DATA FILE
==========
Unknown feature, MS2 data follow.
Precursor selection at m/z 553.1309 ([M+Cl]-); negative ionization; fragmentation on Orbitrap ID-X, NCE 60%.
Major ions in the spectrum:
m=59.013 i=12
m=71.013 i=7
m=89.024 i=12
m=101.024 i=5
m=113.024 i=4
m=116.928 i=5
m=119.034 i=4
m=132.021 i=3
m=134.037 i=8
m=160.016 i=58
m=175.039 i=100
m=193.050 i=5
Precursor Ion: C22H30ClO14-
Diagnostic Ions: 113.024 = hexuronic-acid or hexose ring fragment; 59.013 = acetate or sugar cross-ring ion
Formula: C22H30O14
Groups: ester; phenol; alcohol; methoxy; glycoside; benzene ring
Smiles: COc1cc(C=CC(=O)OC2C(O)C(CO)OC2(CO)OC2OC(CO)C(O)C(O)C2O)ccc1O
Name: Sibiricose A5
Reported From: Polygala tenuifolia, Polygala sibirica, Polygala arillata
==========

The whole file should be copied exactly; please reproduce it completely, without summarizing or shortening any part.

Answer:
Unknown feature, MS2 data follow.
Precursor selection at m/z 553.1309 ([M+Cl]-); negative ionization; fragmentation on Orbitrap ID-X, NCE 60%.
Major ions in the spectrum:
m=59.013 i=12
m=71.013 i=7
m=89.024 i=12
m=101.024 i=5
m=113.024 i=4
m=116.928 i=5
m=119.034 i=4
m=132.021 i=3
m=134.037 i=8
m=160.016 i=58
m=175.039 i=100
m=193.050 i=5
Precursor Ion: C22H30ClO14-
Diagnostic Ions: 113.024 = hexuronic-acid or hexose ring fragment; 59.013 = acetate or sugar cross-ring ion
Formula: C22H30O14
Groups: ester; phenol; alcohol; methoxy; glycoside; benzene ring
Smiles: COc1cc(C=CC(=O)OC2C(O)C(CO)OC2(CO)OC2OC(CO)C(O)C(O)C2O)ccc1O
Name: Sibiricose A5
Reported From: Polygala tenuifolia, Polygala sibirica, Polygala arillata